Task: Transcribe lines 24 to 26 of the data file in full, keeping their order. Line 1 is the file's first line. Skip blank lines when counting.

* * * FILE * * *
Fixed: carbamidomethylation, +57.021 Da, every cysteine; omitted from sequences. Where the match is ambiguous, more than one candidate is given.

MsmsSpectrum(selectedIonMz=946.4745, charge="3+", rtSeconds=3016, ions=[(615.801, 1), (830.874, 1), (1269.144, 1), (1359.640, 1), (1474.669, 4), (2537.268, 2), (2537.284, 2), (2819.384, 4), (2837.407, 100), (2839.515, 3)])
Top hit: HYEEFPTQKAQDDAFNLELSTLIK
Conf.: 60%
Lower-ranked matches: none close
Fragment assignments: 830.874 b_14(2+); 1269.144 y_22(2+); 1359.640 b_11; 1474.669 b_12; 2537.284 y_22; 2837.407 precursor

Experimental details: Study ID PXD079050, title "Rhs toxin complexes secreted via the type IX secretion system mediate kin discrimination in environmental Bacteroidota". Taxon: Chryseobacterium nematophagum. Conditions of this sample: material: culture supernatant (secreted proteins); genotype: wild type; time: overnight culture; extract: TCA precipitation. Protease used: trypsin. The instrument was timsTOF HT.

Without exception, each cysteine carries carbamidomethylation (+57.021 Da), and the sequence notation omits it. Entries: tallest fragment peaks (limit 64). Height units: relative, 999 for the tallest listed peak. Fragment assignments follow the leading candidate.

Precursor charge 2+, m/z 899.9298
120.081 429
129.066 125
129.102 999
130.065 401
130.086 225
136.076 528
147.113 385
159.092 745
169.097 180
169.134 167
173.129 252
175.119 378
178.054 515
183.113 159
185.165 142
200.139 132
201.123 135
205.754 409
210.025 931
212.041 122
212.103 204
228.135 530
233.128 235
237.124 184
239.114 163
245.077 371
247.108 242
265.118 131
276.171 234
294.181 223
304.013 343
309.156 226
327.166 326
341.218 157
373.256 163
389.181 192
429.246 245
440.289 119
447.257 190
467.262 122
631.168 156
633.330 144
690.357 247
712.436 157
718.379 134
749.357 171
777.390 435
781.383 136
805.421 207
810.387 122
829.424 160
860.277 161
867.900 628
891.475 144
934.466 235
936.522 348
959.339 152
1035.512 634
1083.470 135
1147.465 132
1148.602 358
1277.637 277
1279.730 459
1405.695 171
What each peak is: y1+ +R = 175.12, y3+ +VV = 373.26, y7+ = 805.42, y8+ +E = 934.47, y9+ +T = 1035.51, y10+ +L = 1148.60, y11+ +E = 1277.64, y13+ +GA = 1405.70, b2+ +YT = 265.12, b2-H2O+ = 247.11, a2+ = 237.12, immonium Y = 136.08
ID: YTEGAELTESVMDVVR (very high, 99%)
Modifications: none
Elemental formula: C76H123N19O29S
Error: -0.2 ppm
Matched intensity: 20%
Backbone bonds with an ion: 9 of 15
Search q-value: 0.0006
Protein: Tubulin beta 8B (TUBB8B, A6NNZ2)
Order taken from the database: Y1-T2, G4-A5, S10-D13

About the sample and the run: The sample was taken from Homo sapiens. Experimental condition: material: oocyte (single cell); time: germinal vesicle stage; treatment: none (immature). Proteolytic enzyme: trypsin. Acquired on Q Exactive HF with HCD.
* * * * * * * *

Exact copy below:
185.165 142
200.139 132
201.123 135